One major benefit of international arbitration is the ease of enforcement in foreign jurisdictions which are signatories to the 1958 Convention on the Recognition and Enforcement of Foreign Arbitral Awards (“the New York Convention”).
In sub-Saharan Africa, a region which comprises 46 of Africa’s 54 countries, many but not all jurisdictions have ratified the New York Convention.
The challenge now will be to ensure that the convention is properly implemented and respected by all signatories.
African governments are also closely following developments in Europe around the Investment Court System as an alternative to international arbitration, for resolving investor disputes in EU member states.
Non-governmental organisation Transparency International singles out the global oil and gas industry as one of the business sectors at the greatest risk of corruption, with Africa being a particular hot spot.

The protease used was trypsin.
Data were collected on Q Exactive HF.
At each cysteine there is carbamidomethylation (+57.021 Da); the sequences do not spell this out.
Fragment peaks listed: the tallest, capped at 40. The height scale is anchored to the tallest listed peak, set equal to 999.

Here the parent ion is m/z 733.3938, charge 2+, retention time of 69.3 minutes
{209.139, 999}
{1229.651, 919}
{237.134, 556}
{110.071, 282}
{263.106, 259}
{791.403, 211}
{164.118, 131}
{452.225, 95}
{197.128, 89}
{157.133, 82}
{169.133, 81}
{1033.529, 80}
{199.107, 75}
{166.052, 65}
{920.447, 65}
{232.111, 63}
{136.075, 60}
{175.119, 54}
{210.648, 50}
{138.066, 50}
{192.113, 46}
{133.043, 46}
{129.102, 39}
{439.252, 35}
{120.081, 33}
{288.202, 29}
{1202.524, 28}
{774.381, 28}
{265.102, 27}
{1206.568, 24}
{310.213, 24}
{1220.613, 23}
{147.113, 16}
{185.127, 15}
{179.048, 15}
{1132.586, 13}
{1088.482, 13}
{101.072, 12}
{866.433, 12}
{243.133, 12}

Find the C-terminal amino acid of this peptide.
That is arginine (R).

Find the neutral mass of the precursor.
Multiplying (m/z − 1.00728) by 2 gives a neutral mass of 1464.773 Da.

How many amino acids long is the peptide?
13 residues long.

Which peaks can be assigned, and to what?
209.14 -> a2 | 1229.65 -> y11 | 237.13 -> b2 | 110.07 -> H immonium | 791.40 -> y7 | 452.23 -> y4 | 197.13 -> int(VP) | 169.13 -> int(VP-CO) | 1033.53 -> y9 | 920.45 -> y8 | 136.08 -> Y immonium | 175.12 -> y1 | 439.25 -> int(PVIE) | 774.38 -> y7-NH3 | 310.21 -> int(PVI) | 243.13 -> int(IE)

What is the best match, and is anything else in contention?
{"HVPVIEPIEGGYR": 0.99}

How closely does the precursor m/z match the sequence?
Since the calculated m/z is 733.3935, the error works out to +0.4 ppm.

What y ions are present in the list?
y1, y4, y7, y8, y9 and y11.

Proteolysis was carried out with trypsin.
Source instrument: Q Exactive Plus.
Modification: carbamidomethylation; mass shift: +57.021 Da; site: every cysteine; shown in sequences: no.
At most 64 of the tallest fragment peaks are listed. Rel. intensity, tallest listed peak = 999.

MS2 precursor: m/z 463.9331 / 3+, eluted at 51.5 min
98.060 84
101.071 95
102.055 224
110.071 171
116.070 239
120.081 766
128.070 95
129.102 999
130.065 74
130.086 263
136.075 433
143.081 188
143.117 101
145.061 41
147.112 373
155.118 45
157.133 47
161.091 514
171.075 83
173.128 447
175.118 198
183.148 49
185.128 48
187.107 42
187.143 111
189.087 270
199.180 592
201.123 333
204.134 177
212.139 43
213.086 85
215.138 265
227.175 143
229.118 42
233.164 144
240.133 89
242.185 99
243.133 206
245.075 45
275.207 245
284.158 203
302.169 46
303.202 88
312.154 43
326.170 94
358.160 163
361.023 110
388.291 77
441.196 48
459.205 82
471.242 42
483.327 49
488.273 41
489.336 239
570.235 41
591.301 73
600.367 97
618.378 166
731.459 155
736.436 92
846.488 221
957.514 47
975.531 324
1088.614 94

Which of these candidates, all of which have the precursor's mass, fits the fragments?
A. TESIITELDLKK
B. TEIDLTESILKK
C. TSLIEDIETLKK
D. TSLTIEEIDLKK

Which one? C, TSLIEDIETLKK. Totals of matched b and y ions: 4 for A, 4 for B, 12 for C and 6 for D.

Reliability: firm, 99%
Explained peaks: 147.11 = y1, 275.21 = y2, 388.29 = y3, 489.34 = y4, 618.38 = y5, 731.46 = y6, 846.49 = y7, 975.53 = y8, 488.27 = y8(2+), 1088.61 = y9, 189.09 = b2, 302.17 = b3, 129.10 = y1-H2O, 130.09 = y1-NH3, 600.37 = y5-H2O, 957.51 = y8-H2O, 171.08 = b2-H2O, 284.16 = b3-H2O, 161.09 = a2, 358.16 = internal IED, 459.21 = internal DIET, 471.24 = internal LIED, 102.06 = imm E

While there has been ample evidence of corrupt practices in some jurisdictions, observers should be cautious generalising about Africa, as many African countries are highly ranked as places to do business cleanly and legally.
Corruption is one of the issues at the heart of many governments’ dissatisfaction with the international arbitration system, as it smacks of injustice that an investor may be involved in illegal activity, by coercion or by choice, yet still win significant arbitration awards.
There have been a few advances in BITs and model laws that indicate international law is starting to get to grips with the issue.
The Dutch Model BIT published earlier this year allows tribunals to take into account whether there has been corruption when making an award – a development that has been largely welcomed and is likely to be replicated in other BITs around the world.